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The Device of a Pageant, borne before M. William Web, Lord Maior of the Citie of London, on the day he took his oath ; being the 29th of October, 1591. Whereunto is annexed a Speech delivered by one, clad like a sea-nymph; who presented a Pinesse on the Water, bravely rigd and mand, to the Lord Maior, at the time he tooke Barge to go to Westminster. Dome by G. Peele, Maister of Arts in Oxford. Printed for William Wright. 4to.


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The PRESENTER’s Speech.

SEE, lovely Lords, and you, my Lord, behold
How Time hath turn'd his restless wheel about,
And made the silver moon, and heaven's bright eye,

. Gallop the zodiack, and end the year,
Whose revolution now begets anew
The days that have created and confirm'd
A worthy governor, for London's good,
To underbear, under his sovereign's sway,
Unpartial Justice' beam, and weav'd a Web”
For your content, and her command in all,
You citizens of this metropolis,
Whose honour and whose oath to gratulate,
Lordings, behold what emblem I present.

Astraea, daughter of the immortal Jove,
Great Jove, defender of this ancient town,
Descended of the Trojan Brutus' line,
Offspring of courageous conquering king,
Whose pure renown hath pierc'd the world's large

* Web]. A wretched pun upon the Mayor's name.

In golden scrolls rolling about the heavens; Celestial sacred Nymph, that tends her flock With watchful eyes, and keeps this fount in peace, Guarded with Graces, and with gracious trains, Virtues divine, and gifts incomparable, ! / a Nor lets blind superstitious ignorance Corrupt so pure a spring: O happy times, That do beget such calm and quiet days, Where sheep and shepherd breathe in such content? Honour attends her throne; in her bright eyes." -Sits majesty; virtue and stedfastness Possess her heart; sweet mercy sways her sword. Her champion arm'd with resolution, Sits at her feet to chastise malcontents, That threat her honour's wrack. And time and kind Produce her years to make them numberless, While Fortune for her service and her sake With golden hands doth strengthen and enrich The Web that they for fair Astraea weave. Long may she live, long may she govern us, In peace triumphant, fortunate in wars, Our fair Astraea, our Pandora fair, Our fair Eliza, or Zabeta fair. Sweet Cynthia's darling, beauteous Cypria's peer,” As dear to England and true English hearts, As Pompey to the citizens of Rome; As merciful as Caesar in his might: As mighty as the Macedonian king, Or Trojan Hector, terror to the Greeks. Goddess, live long, whose honours we advance,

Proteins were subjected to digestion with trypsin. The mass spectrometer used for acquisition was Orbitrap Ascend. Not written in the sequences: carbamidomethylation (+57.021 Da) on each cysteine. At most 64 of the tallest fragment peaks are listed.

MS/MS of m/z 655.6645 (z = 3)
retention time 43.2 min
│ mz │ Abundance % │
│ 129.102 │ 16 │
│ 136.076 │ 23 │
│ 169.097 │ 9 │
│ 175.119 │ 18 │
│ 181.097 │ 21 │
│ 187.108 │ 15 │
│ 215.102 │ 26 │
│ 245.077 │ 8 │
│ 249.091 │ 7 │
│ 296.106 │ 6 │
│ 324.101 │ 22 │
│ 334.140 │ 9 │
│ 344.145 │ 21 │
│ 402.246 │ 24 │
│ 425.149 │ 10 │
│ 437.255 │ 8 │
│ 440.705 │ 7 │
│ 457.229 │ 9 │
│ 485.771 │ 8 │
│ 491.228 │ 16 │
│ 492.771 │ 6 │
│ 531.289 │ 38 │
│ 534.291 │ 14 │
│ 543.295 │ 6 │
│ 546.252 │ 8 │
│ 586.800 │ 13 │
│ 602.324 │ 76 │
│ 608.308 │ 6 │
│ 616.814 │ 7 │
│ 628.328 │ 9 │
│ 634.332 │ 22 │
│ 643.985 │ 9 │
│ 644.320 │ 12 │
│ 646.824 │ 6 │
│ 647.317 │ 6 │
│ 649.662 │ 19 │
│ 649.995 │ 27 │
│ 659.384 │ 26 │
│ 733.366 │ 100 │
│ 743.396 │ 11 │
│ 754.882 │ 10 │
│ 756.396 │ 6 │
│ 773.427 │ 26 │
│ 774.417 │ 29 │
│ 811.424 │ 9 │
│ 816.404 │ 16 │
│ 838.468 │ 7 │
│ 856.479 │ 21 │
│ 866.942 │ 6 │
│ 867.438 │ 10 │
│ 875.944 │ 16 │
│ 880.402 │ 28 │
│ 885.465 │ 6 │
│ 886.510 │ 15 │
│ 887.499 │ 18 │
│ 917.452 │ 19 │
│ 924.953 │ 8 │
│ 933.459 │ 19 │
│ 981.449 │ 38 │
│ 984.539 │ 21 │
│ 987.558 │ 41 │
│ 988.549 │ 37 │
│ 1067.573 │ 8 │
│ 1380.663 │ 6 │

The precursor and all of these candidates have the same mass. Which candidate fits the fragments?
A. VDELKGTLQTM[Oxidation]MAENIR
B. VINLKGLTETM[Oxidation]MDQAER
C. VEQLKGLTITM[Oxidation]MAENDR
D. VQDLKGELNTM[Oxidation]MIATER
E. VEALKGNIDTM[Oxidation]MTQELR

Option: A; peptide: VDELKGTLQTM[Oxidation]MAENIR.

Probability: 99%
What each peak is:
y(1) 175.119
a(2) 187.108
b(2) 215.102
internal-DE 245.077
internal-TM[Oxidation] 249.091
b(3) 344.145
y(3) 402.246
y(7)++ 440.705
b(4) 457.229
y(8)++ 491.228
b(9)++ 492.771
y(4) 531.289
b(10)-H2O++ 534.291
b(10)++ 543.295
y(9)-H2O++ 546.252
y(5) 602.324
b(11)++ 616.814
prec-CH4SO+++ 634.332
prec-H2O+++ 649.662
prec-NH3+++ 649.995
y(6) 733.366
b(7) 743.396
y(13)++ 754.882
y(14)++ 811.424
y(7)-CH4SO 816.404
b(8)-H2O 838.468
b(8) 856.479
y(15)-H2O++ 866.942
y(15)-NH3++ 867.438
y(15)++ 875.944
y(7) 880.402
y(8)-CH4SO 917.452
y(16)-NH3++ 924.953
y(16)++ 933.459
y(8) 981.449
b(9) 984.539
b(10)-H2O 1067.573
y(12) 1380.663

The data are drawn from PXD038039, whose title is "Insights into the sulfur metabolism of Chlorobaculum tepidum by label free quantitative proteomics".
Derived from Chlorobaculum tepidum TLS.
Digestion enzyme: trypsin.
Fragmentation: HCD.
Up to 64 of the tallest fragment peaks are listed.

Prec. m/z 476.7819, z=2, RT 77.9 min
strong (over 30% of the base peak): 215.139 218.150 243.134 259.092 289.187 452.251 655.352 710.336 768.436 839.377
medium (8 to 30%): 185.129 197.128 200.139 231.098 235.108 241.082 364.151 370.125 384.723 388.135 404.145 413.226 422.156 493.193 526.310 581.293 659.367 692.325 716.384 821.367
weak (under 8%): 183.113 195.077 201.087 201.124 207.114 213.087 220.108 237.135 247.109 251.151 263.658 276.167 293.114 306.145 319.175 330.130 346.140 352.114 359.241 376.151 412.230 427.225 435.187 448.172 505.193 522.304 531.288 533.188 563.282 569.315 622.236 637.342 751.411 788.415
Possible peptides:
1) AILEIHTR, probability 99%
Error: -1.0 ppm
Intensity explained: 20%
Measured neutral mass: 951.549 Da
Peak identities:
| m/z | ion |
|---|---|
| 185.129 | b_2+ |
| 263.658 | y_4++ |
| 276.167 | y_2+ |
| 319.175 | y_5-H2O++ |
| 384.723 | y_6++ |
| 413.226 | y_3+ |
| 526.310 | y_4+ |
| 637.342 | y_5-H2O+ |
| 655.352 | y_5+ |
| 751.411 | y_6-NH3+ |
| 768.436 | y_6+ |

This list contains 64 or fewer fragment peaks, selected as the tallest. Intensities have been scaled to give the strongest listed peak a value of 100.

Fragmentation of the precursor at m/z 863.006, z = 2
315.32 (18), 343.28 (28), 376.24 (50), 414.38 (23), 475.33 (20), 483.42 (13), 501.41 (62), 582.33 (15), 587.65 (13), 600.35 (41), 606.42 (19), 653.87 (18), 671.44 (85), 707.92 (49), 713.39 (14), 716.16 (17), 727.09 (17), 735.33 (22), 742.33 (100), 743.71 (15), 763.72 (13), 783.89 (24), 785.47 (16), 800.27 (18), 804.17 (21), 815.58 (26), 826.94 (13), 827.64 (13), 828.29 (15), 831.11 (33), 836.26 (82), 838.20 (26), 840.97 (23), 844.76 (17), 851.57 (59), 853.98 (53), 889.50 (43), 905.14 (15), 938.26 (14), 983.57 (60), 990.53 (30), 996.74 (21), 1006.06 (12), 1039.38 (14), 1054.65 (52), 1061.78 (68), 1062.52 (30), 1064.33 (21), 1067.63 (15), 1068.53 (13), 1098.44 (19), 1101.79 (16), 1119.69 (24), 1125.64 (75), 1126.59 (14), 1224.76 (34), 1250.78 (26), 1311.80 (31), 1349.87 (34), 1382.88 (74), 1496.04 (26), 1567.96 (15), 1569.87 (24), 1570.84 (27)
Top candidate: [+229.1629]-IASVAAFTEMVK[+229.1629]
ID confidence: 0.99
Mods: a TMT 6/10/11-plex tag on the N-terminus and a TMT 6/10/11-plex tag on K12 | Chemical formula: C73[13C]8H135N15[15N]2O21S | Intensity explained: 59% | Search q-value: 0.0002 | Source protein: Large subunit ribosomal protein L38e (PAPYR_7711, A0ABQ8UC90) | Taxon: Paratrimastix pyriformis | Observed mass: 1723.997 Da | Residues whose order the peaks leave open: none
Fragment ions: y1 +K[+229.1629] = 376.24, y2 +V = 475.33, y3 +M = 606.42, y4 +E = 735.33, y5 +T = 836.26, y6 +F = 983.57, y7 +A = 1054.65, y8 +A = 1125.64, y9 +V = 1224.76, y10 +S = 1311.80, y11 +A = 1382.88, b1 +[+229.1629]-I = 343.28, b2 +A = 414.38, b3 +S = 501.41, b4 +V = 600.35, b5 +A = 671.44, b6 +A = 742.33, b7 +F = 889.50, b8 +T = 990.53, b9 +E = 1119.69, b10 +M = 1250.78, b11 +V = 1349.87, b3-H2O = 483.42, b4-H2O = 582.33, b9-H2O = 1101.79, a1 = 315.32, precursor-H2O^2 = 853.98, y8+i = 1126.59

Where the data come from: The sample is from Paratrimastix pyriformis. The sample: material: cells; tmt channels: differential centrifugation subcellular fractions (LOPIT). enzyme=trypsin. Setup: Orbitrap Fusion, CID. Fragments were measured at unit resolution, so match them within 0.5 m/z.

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Strengthen thy neighbours', propagate thine own:
Guide well thy helm, lay thine anointed hand,
To build the temple of triumphant Truth,
That while thy subjects draw their peace from thee,
Thy friends with aid of arms may succour'd be.

Ast RAEA, with her sheephook, on the top of the pageant.

Feed on, my flock, among the gladsome green,

Where heavenly nectar flows above the banks; Such pastures are not common to be seen:

Pay to immortal Jove immortal thanks, For what is good from heaven's high throne doth fall; And heaven's great architect be prais'd for all.

SUPERSTITION. A Friar sitting by the fountain.

Stir, Priest, and with thy beads poison this spring, I tell thee all is baneful that I bring.

IGNo RANce, a Priest.

It is in vain: her eye keeps me in awe,
Whose heart is purely fixed on the law,
The holy law; and bootless we contend,
While this chaste nymph this fountain doth defend.


Whilom, when Saturn's golden reign did cease,
And iron age had kindled cruel wars,
Envy in wrath perturbing common peace,
Engendering canker'd hate and bloody jars;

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